A post-graduate year is a year beyond high school graduation, spent at an independent school. Some students will consider doing an “extra” year of high school in order to better prepare themselves for college in a number of areas. Reasons for pursuing a post-graduate year vary as does the timing of this decision. Some students know early on that they would like to pursue a post-graduate year and don’t go through the college application process at all, while others decide to consider both options. Still others go through the college application process and then realize that they are not pleased with their college options and would like another year to strengthen their candidacy for colleges. 
 
In any of these cases, the post-graduate year is a worthwhile option to consider. This “extra” year allows a student to mature socially and/or academically, provides another year of academic preparedness and time to enhance study skills and time management, perhaps another year to strengthen athletic ability to pursue a sport in college. These are all valid reasons for pursuing a post-graduate year. 
 
Many independent schools offer this option, usually to a group of 10-20 students who are essentially members of the senior class. As post-graduates, these students will have already earned a high school diploma so will be making academic choices that will enhance their profile for college by maybe filling in gaps on their transcript or taking some more advanced courses. Some schools will have one or two required courses for their post-graduates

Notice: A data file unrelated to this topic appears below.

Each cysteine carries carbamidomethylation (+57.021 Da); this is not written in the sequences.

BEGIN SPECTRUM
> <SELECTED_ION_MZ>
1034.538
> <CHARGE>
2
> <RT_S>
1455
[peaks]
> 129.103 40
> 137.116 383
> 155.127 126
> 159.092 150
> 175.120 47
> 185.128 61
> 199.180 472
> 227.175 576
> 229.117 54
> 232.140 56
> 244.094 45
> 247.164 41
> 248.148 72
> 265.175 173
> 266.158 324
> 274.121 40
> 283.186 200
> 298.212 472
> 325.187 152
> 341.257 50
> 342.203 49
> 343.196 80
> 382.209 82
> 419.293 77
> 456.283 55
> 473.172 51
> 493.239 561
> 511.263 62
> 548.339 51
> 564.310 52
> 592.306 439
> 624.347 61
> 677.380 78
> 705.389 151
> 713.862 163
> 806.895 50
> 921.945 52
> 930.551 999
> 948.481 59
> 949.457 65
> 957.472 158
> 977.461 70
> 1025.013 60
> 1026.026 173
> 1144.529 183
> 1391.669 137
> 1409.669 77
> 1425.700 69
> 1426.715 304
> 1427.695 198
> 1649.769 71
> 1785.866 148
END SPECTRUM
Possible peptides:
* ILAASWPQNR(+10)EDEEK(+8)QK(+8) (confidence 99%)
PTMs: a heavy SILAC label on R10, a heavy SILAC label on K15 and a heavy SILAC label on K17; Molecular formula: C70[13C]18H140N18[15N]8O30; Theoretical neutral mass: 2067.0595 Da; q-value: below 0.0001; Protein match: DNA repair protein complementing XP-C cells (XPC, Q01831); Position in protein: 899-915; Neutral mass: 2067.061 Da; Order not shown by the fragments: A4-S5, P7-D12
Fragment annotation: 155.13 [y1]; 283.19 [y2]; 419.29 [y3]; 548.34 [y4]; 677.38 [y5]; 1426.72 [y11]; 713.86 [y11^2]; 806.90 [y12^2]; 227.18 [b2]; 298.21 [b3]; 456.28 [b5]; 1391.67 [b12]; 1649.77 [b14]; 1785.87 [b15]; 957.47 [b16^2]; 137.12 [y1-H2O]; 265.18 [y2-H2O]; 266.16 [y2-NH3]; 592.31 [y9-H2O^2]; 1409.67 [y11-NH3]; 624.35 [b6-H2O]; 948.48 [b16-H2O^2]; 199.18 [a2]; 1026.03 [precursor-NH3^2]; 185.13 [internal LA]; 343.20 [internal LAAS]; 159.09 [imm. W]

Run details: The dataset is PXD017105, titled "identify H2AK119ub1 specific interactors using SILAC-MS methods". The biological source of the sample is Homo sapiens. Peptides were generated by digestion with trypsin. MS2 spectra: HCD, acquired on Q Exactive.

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Updated   June 06, 2016 |
Benefits of a Small Boarding School
Learn about the benefits of a small boarding school.
When choosing a boarding school, size can easily determine the ultimate experience your child will have, both educationally and socially. Small boarding schools provide both intimate learning environments and close bonds within the student body, and are a great choice to any student looking for personal attention in the classroom.
 
What is the Definition of a Small Boarding School?